Infinera debuts DTN-X packet-optical transport platform with 500G PIC, OTN/MPLS support

Sept. 15, 2011
A new photonic integrated circuit (PIC) deserves a new platform, apparently. Infinera (NASDAQ: INFN) unveiled today the DTN-X packet-optical transport platform, which serves as the first implementation of the company’s much discussed 500 Gbps photonic integrated circuit (PIC).

[UPDATED] A new photonic integrated circuit (PIC) deserves a new platform, apparently. Infinera (NASDAQ: INFN) unveiled today the DTN-X packet-optical transport platform, which serves as the first implementation of the company’s much discussed 500-Gbps photonic integrated circuit (PIC). The DTN-X is Infinera’s response to the IP/optical convergence debate. However, rather than requiring carriers to choose between Optical Transport Network (OTN) and Multiprotocol Label Switching (MPLS) for transport control, the DTN-X is designed to support both – OTN now and MPLS in the future.

The system is designed to provide large amounts of switching and transport capacity. The DTN-X will support 5 Tbps of OTN switching in a single bay upon its release in the first half of next year, with a roadmap towards 100 Tbps at some future date. The dimensions, as well as the availability date, of the MPLS switching capacity were not disclosed.

At an analyst meeting held at Infinera’s corporate headquarters to mark the announcement, Executive Vice President, Chief Strategy Officer, and Co-Founder Dave Welch says that as carriers look to deploy packet-optical transport systems, the cost and efficiency of switched DWDM bandwidth becomes the most prominent metric for evaluating technology options. CEO Tom Fallon told the audience that Infinera believes it has a significant advantage over competing packet-optical transport systems in that the system’s switch capacity remains constant at 5 Gbps regardless of whether the system is in full switch mode or also accommodating pure DWDM traffic. This isn’t the case with competing packet-optical transport systems, Fallon asserted.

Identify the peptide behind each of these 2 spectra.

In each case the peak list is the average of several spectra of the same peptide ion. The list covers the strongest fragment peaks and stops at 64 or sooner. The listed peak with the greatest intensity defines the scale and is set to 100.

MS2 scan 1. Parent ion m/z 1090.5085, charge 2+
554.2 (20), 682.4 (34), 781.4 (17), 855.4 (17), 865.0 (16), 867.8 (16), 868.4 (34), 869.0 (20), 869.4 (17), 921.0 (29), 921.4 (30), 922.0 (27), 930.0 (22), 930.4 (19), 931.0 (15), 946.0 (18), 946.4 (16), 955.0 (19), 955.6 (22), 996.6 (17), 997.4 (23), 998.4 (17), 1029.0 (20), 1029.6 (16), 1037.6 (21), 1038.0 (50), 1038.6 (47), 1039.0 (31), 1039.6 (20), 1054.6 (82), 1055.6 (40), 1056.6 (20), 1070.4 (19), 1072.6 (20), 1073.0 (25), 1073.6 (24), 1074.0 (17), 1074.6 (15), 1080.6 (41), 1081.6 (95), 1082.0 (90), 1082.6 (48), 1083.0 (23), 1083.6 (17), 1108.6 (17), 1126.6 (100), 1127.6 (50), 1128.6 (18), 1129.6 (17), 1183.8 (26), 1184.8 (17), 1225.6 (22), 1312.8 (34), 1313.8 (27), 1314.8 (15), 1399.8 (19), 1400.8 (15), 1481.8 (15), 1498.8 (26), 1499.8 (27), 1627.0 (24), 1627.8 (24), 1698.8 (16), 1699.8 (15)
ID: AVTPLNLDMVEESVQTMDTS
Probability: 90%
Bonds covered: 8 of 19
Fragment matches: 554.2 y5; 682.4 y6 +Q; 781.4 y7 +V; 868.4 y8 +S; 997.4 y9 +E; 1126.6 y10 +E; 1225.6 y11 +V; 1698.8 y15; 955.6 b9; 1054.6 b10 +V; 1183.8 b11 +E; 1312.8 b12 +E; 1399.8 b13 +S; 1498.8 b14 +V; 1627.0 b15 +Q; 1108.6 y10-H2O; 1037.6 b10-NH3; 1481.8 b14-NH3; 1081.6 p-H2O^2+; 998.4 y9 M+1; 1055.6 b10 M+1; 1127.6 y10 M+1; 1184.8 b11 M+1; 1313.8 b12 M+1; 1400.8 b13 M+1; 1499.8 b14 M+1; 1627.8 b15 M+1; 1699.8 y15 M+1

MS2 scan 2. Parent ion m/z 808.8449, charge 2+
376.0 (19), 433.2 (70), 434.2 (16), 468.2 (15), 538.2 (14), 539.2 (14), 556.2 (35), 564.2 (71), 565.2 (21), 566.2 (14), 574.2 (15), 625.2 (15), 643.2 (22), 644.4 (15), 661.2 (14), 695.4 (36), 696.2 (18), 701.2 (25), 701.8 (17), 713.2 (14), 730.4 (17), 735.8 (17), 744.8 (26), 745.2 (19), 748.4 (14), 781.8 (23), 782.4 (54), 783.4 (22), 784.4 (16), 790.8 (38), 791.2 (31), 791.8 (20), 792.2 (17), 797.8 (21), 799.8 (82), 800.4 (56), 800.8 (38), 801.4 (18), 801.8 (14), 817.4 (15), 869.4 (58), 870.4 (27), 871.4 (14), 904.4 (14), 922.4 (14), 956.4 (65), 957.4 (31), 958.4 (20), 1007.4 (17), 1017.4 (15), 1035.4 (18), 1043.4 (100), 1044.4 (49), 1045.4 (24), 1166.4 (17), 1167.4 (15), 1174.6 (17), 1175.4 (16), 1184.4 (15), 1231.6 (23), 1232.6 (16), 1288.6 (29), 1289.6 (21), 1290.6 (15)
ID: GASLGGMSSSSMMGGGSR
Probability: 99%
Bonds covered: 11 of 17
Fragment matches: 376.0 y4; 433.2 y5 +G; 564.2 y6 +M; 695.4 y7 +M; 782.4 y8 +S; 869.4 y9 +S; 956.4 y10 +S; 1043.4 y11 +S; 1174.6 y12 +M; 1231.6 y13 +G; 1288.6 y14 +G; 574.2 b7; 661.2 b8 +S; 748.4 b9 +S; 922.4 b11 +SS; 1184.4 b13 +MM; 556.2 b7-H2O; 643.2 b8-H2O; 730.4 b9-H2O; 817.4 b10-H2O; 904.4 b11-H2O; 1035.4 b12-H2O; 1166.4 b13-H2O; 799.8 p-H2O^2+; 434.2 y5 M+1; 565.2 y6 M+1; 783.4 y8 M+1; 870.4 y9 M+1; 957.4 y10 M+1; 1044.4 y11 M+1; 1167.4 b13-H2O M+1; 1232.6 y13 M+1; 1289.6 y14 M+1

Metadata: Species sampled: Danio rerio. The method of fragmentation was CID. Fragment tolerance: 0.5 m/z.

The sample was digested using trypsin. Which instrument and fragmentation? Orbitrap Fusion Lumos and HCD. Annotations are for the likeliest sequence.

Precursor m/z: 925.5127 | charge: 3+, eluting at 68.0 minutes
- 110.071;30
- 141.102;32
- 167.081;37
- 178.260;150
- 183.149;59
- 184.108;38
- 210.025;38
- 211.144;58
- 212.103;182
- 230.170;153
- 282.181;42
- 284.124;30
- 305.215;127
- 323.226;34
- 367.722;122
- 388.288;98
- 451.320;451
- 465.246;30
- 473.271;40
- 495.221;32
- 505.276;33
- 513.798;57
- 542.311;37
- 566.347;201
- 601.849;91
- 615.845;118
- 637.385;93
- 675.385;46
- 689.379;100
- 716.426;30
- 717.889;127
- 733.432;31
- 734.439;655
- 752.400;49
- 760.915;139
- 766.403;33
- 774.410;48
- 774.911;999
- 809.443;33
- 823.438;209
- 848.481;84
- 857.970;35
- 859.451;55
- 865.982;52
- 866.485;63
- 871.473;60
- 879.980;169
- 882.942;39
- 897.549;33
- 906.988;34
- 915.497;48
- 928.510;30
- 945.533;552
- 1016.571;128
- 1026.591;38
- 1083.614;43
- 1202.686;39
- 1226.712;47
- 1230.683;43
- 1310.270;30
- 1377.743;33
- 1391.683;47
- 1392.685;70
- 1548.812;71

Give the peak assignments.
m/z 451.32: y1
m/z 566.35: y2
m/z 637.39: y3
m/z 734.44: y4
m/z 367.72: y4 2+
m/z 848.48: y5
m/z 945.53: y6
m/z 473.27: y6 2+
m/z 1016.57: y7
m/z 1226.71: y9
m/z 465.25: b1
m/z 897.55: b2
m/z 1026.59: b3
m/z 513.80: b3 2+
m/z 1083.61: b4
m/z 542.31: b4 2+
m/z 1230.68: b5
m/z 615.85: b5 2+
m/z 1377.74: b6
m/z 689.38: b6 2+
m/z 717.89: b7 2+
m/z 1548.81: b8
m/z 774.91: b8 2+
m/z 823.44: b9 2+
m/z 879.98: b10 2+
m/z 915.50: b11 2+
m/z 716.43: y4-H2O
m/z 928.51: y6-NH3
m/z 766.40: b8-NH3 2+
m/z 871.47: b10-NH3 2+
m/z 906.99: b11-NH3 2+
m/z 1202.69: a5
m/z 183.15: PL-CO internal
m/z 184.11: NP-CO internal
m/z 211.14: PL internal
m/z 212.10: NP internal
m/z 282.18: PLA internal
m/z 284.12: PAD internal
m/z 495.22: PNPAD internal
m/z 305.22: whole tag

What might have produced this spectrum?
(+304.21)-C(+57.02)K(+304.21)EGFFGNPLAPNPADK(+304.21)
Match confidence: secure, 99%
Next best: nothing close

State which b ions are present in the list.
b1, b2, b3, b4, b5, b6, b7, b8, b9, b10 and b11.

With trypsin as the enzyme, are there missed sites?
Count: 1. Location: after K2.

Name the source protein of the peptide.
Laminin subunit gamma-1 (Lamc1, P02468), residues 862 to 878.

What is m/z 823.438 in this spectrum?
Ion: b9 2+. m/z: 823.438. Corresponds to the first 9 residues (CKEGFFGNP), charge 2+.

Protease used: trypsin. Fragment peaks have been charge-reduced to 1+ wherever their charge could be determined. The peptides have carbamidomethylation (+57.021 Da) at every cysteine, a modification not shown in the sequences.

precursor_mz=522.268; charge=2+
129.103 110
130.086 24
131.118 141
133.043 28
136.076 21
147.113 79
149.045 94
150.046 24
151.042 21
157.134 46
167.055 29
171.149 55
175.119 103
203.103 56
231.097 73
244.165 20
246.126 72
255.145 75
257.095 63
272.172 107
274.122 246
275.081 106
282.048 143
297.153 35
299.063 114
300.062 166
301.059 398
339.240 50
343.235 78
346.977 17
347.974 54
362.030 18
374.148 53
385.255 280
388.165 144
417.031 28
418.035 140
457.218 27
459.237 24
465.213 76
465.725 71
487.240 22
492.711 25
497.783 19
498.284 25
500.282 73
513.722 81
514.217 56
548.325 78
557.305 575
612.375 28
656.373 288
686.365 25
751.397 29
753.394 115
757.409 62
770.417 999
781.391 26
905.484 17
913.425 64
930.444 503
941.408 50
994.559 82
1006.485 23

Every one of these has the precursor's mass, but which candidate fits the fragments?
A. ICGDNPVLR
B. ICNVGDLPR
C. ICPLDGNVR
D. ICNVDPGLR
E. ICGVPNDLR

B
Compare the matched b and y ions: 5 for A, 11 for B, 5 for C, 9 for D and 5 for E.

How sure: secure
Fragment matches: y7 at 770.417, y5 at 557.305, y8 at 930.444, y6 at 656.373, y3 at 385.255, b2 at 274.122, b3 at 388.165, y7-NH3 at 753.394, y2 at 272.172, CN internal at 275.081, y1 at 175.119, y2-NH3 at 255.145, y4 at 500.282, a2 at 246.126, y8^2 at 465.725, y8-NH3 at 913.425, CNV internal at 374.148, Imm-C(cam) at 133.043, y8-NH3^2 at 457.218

Meanwhile, the 500G PIC will offer its capacity in a single superchannel. The superchannel comprises 100-Gbps coherent channels, from which capacity can be provisioned as required, leveraging point-and-click provisioning software and GMPLS-based network control. Infinera says that as its PIC technology scales to 1 Tbps, so will the capacity of the individual superchannels the DTN-X can support, to create a total of 24 Gbps on a single fiber. The 500G PIC has already been demonstrated in a pair of trials, one by Interoute and the other recently with SEACOM (see “SEACOM demos 100-Gbps via Infinera 500-Gbps PIC”).

[UPDATE] The superchannels are narrow enough that they can share a fiber with other traffic. Infinera demonstrated the transmission of such a superchannel alongside a 40-Gbps signal as part of the announcement. Welch discussed the use of 1-Tbps superchannels using the company's next generation of PIC in 375 GHz of spectrum (see "Infinera team achieves one terabit per second data rate on single integrated photonic chip"). While we had previously reported that the 500-Gbps superchannel initially might be broader than that, Infinera informed us September 21 that the 500-Gbps superchannel actually will be 250 GHz wide. Infinera says that the DTN-X will support 8 Tbps per fiber via 16 superchannels.

The system also will leverage Infinera's FlexCoherent technology, which enables carriers to choose between DP-QPSK and DP-BPSK on a per-channel basis.

The DTN-X will be made available in two forms: a full-rack, multi-bay-ready chassis (the XTC-10) and a half-rack chassis (the XTC-4). Either way, the system’s design – particularly the use of the 500G PIC – will offer carriers packet-optical transport functionality in a package that will consume 50% less power and 33% less space than similarly scaled alternatives, asserts the company.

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